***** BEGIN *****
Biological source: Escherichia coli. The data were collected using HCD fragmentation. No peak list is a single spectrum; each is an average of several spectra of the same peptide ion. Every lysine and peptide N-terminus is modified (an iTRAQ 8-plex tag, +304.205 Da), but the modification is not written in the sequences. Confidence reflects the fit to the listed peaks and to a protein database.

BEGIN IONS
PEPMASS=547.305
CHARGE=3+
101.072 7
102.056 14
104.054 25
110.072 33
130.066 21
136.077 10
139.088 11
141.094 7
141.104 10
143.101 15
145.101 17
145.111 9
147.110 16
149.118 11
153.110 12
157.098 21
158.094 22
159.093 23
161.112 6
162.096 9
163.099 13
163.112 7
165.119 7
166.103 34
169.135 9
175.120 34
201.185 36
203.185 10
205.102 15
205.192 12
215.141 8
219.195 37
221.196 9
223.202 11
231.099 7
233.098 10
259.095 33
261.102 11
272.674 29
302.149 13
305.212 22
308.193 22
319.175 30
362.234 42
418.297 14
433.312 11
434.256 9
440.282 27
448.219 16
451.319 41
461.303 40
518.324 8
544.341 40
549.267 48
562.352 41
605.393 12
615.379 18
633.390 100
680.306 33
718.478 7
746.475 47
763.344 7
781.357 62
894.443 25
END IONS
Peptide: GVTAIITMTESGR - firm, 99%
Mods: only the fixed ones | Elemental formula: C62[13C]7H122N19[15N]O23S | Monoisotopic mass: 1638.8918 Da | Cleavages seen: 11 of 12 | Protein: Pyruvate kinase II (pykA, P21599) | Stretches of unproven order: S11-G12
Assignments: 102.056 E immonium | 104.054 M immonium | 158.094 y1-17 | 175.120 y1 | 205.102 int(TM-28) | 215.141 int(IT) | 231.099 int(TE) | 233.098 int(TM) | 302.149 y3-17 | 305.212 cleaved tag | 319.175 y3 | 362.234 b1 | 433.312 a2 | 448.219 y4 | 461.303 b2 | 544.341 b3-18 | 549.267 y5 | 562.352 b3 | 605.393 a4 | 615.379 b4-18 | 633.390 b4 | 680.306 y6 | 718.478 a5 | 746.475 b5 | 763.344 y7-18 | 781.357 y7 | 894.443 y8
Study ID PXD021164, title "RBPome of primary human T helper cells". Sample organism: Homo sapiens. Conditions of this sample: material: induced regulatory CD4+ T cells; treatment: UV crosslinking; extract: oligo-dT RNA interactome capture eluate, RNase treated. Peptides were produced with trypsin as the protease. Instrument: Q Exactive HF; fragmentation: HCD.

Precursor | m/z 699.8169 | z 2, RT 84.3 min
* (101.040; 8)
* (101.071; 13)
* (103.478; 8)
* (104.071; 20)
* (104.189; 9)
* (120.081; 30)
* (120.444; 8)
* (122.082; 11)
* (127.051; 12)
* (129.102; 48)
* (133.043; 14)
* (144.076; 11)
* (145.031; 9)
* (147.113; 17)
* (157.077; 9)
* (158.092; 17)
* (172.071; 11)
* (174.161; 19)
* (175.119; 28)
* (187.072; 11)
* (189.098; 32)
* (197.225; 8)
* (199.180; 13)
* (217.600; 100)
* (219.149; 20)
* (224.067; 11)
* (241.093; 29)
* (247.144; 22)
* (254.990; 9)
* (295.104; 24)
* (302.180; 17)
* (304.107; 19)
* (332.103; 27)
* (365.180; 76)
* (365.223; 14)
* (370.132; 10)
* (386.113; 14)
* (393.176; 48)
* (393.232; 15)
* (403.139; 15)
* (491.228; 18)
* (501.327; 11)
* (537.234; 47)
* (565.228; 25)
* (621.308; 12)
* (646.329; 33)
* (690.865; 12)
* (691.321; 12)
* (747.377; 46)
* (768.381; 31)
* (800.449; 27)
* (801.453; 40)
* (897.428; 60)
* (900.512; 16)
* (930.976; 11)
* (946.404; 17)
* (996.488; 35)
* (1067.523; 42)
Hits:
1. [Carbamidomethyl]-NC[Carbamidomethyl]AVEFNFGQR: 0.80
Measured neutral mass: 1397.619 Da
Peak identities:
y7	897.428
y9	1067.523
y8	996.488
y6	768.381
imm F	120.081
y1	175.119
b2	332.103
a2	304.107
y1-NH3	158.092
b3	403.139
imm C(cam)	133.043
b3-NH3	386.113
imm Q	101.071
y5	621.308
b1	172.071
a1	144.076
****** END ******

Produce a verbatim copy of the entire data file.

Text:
Biological source: Escherichia coli. The data were collected using HCD fragmentation. No peak list is a single spectrum; each is an average of several spectra of the same peptide ion. Every lysine and peptide N-terminus is modified (an iTRAQ 8-plex tag, +304.205 Da), but the modification is not written in the sequences. Confidence reflects the fit to the listed peaks and to a protein database.

BEGIN IONS
PEPMASS=547.305
CHARGE=3+
101.072 7
102.056 14
104.054 25
110.072 33
130.066 21
136.077 10
139.088 11
141.094 7
141.104 10
143.101 15
145.101 17
145.111 9
147.110 16
149.118 11
153.110 12
157.098 21
158.094 22
159.093 23
161.112 6
162.096 9
163.099 13
163.112 7
165.119 7
166.103 34
169.135 9
175.120 34
201.185 36
203.185 10
205.102 15
205.192 12
215.141 8
219.195 37
221.196 9
223.202 11
231.099 7
233.098 10
259.095 33
261.102 11
272.674 29
302.149 13
305.212 22
308.193 22
319.175 30
362.234 42
418.297 14
433.312 11
434.256 9
440.282 27
448.219 16
451.319 41
461.303 40
518.324 8
544.341 40
549.267 48
562.352 41
605.393 12
615.379 18
633.390 100
680.306 33
718.478 7
746.475 47
763.344 7
781.357 62
894.443 25
END IONS
Peptide: GVTAIITMTESGR - firm, 99%
Mods: only the fixed ones | Elemental formula: C62[13C]7H122N19[15N]O23S | Monoisotopic mass: 1638.8918 Da | Cleavages seen: 11 of 12 | Protein: Pyruvate kinase II (pykA, P21599) | Stretches of unproven order: S11-G12
Assignments: 102.056 E immonium | 104.054 M immonium | 158.094 y1-17 | 175.120 y1 | 205.102 int(TM-28) | 215.141 int(IT) | 231.099 int(TE) | 233.098 int(TM) | 302.149 y3-17 | 305.212 cleaved tag | 319.175 y3 | 362.234 b1 | 433.312 a2 | 448.219 y4 | 461.303 b2 | 544.341 b3-18 | 549.267 y5 | 562.352 b3 | 605.393 a4 | 615.379 b4-18 | 633.390 b4 | 680.306 y6 | 718.478 a5 | 746.475 b5 | 763.344 y7-18 | 781.357 y7 | 894.443 y8
Study ID PXD021164, title "RBPome of primary human T helper cells". Sample organism: Homo sapiens. Conditions of this sample: material: induced regulatory CD4+ T cells; treatment: UV crosslinking; extract: oligo-dT RNA interactome capture eluate, RNase treated. Peptides were produced with trypsin as the protease. Instrument: Q Exactive HF; fragmentation: HCD.

Precursor | m/z 699.8169 | z 2, RT 84.3 min
* (101.040; 8)
* (101.071; 13)
* (103.478; 8)
* (104.071; 20)
* (104.189; 9)
* (120.081; 30)
* (120.444; 8)
* (122.082; 11)
* (127.051; 12)
* (129.102; 48)
* (133.043; 14)
* (144.076; 11)
* (145.031; 9)
* (147.113; 17)
* (157.077; 9)
* (158.092; 17)
* (172.071; 11)
* (174.161; 19)
* (175.119; 28)
* (187.072; 11)
* (189.098; 32)
* (197.225; 8)
* (199.180; 13)
* (217.600; 100)
* (219.149; 20)
* (224.067; 11)
* (241.093; 29)
* (247.144; 22)
* (254.990; 9)
* (295.104; 24)
* (302.180; 17)
* (304.107; 19)
* (332.103; 27)
* (365.180; 76)
* (365.223; 14)
* (370.132; 10)
* (386.113; 14)
* (393.176; 48)
* (393.232; 15)
* (403.139; 15)
* (491.228; 18)
* (501.327; 11)
* (537.234; 47)
* (565.228; 25)
* (621.308; 12)
* (646.329; 33)
* (690.865; 12)
* (691.321; 12)
* (747.377; 46)
* (768.381; 31)
* (800.449; 27)
* (801.453; 40)
* (897.428; 60)
* (900.512; 16)
* (930.976; 11)
* (946.404; 17)
* (996.488; 35)
* (1067.523; 42)
Hits:
1. [Carbamidomethyl]-NC[Carbamidomethyl]AVEFNFGQR: 0.80
Measured neutral mass: 1397.619 Da
Peak identities:
y7	897.428
y9	1067.523
y8	996.488
y6	768.381
imm F	120.081
y1	175.119
b2	332.103
a2	304.107
y1-NH3	158.092
b3	403.139
imm C(cam)	133.043
b3-NH3	386.113
imm Q	101.071
y5	621.308
b1	172.071
a1	144.076